Nothing puts a chill into system devotees more than the idea that the scheme they rely on, whether it be Total Quality Management, lean or their FranklinCovey Planner, is not "the answer." That's been the case in some quarters for Six Sigma, the celebrated methodology developed at Motorola in 1986 and championed most famously by former General Electric CEO Jack Welch as a way to improve productivity and cut costs by identifying and eliminating defects in manufacturing processes and other business areas.
During the late 1990s, Six Sigma -- a quality improvement process based on producing fewer than 3.4 defects per million -- was credited for astounding results in improving quality and reducing costs. At General Electric alone, thousands of projects were estimated to have added $5 billion to the firm's net earnings over its first five years of implementation. To date, Motorola pegs the financial benefits of Six Sigma at more than $17 billion.
But is Six Sigma's reign as the answer to company productivity improvement coming to a close? Headlines such as "Why Six Sigma is on the Downslope" and "Six Sigma: So Yesterday" seem to support that impression. In a recent study, executive recruiting firm The Avery Point Group found that calls for managers with lean knowledge exceeded that for Six Sigma talent by almost 11%, reflecting what Tim Noble, the company's managing principal, called "an indication that they see lean as a better and more practical hedge against today's tough economic challenges."
Some observers say the seeds of Six Sigma's perceived shortcomings come not from problems with the methodology itself, but how it is applied and the high expectations it has engendered in the manufacturing world.
"To an extent, Six Sigma is kind of a religion," notes George Haley, a business professor at the University of New Haven and director of the Center for International Industry Competitiveness. "When it focuses on the manufacturing process, it is very good. If you want to improve efficiency, cut down on failure rate and errors, that is Six Sigma's strength."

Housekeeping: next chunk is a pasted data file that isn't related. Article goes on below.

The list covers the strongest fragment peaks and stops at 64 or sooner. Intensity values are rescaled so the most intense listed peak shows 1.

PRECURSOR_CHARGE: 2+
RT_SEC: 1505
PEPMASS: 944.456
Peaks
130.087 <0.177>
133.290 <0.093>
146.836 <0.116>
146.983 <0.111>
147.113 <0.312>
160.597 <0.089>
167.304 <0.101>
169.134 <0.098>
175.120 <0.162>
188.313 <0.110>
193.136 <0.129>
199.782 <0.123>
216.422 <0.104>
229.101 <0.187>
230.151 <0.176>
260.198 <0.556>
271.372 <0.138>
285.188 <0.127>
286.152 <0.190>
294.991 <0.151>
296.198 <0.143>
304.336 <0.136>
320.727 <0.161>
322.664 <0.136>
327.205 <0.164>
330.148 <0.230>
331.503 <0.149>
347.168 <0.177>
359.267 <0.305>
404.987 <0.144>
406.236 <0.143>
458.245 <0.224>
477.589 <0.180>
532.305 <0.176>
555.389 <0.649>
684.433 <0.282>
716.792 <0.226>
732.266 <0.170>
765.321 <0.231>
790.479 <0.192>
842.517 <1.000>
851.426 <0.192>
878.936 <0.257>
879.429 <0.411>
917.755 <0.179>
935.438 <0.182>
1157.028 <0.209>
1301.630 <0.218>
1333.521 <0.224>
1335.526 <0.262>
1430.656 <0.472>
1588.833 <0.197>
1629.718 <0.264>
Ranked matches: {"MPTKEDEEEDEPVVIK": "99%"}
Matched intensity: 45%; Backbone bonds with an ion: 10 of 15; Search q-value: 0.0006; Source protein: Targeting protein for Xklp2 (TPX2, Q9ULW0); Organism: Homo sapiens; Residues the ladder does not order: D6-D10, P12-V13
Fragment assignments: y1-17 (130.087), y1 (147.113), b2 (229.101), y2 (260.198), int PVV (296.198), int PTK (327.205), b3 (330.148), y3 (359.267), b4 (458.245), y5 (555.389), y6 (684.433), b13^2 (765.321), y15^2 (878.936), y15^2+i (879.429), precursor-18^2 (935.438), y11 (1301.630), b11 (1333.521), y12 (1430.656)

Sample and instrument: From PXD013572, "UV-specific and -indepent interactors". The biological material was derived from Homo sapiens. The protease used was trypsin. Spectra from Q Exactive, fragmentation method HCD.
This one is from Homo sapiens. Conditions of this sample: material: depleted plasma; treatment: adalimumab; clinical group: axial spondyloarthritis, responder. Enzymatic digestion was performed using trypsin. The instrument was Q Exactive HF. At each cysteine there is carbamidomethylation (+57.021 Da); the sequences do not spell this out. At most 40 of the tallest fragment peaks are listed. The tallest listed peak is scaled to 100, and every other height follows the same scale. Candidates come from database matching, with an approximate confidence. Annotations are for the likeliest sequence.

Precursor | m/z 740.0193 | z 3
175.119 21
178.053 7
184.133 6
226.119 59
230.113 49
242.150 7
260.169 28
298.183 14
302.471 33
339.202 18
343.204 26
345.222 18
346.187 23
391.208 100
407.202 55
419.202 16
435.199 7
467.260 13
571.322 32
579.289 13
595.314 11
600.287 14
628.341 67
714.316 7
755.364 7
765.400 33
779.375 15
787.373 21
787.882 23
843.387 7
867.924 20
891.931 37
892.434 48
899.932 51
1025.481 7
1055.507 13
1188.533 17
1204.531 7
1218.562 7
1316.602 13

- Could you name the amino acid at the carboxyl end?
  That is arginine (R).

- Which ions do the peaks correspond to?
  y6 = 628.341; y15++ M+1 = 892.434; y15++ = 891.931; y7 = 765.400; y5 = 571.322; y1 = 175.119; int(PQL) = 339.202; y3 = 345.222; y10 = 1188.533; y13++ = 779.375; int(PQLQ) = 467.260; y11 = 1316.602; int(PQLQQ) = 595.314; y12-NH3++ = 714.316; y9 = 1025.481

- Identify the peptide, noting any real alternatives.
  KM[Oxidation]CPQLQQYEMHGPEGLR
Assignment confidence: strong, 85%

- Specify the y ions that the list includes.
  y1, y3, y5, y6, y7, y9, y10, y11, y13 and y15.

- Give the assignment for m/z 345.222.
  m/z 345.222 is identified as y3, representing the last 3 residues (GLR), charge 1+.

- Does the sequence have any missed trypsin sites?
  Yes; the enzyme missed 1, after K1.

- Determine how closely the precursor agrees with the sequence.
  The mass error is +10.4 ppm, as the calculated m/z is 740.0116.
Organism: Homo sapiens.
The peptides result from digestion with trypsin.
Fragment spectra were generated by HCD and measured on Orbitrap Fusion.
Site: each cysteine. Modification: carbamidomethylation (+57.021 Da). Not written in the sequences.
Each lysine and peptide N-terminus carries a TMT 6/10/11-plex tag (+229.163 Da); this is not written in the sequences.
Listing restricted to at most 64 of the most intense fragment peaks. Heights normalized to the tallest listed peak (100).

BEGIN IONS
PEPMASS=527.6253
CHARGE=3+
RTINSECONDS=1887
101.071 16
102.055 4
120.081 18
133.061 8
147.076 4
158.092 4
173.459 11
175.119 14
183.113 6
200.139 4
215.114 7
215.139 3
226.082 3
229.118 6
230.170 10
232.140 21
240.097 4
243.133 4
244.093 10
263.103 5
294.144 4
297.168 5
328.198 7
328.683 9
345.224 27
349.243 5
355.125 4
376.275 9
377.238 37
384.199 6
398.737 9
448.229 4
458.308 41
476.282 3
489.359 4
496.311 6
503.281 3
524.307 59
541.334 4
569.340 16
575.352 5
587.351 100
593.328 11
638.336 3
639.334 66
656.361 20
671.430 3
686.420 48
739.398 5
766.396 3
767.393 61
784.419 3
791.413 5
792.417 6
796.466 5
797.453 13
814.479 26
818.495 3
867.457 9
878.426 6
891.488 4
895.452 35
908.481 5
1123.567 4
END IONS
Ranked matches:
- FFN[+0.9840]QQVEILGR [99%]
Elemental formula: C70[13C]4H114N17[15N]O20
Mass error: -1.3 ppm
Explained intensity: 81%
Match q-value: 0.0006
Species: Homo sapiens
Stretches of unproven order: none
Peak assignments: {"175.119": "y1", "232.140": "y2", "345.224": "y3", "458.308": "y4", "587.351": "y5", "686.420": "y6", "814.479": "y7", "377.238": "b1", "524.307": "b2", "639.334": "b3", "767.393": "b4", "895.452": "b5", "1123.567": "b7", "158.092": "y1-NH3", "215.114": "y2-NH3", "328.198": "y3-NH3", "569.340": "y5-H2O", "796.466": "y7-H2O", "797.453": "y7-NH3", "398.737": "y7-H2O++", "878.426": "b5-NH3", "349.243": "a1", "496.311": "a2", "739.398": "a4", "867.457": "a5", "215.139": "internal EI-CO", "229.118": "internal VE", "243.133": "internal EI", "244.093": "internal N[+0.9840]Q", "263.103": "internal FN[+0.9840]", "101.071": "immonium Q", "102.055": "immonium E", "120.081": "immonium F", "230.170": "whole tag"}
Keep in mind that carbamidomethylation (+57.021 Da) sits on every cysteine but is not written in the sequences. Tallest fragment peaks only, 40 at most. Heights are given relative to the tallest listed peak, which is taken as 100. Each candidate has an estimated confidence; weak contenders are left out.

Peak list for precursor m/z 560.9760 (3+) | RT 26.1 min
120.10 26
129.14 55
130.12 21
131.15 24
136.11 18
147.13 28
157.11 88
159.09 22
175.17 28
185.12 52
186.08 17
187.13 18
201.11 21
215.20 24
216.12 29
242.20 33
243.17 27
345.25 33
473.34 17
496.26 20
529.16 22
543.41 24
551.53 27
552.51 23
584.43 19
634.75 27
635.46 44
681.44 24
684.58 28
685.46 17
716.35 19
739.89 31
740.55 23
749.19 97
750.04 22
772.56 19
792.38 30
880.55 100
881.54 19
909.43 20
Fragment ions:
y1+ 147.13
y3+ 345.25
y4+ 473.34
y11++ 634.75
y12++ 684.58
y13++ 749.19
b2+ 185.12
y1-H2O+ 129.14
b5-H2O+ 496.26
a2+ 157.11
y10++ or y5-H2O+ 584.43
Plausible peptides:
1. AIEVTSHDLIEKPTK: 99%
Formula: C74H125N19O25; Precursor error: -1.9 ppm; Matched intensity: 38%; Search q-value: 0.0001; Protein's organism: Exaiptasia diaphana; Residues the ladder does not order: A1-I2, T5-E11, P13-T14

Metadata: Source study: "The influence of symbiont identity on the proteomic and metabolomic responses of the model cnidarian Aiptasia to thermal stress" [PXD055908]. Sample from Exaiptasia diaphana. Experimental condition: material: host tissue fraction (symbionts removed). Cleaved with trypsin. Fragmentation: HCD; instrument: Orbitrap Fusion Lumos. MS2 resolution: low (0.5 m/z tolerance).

But Six Sigma is often applied too late, Haley observes, so that products are designed in a way that invites problems on the production floor. Product design engineers have "360-degree access" to a product in the R&D lab, but workers on the line who have to attach components and perform other tasks don't have that same access and sometimes can't see what is going on. The problem may be exacerbated by robotics, he notes.
Haley also criticizes the application of Six Sigma to services such as health care. For example, a nurse may be given a specific amount of time to perform a patient service. But Haley notes that patients differ and that nurses may need to perform a different service than initially expected. "If the nurse doesn't have time to figure out what they need, patients can get a lot of wrong treatment," he warns. "Six Sigma should stay out of hospitals and stay out of any business where you have human-to-human interaction. Humans just aren't programmable; they aren't machines."
Lean Six Sigma at Xerox
Last year, Xerox Corp. executives went through a Six Sigma exercise they gladly would have avoided. The company used Six Sigma to help organize a far-reaching restructuring that cut approximately 3,000 jobs and trimmed $200 million in costs. Employing the methodology helped Xerox be "thoughtful" about how it made the cuts and prevent harm to its operations, says Doug Burgess, Xerox's senior vice president of corporate lean Six Sigma.
When Xerox began using Six Sigma in January 2003, the company focused on very functional projects with a high likelihood of success so that momentum would be built for using the process. Over time, the company moved into more ambitious cross-functional projects. Today, says Burgess, the company wants employees to recognize that "you can use lean Six Sigma on any process that is measurable, so you can apply it to customer satisfaction issues, cycle time, CAD generation issues."
Burgess admits that it may not be as easy to apply Six Sigma in sales and service groups as it is in manufacturing. He says these groups traditionally focus more on managing relationships than managing processes. But with training and strong management support for using these tools, he says, they can be employed throughout the corporation. For example, he cites a project done with Xerox Global Services, where the finance department had become bogged down processing contracts that were rarely the same. When the project commenced, Burgess recalls, they found 134 contracts that were backlogged, resulting in countless hours of overtime. "When they started that project, they were logging in almost six days for every contract they were reviewing. By applying the DMAIC (define, measure, analyze, improve, control) process, we reduced the six days to just over one and eliminated all the overtime. The billing process was improved significantly as well," he says.
Burgess is a firm believer that lean Six Sigma can be applied to everyday challenges, not just major projects. "It doesn't necessarily require big teams," he maintains. "It is the thought process and the disciplined approach to looking at a business problem."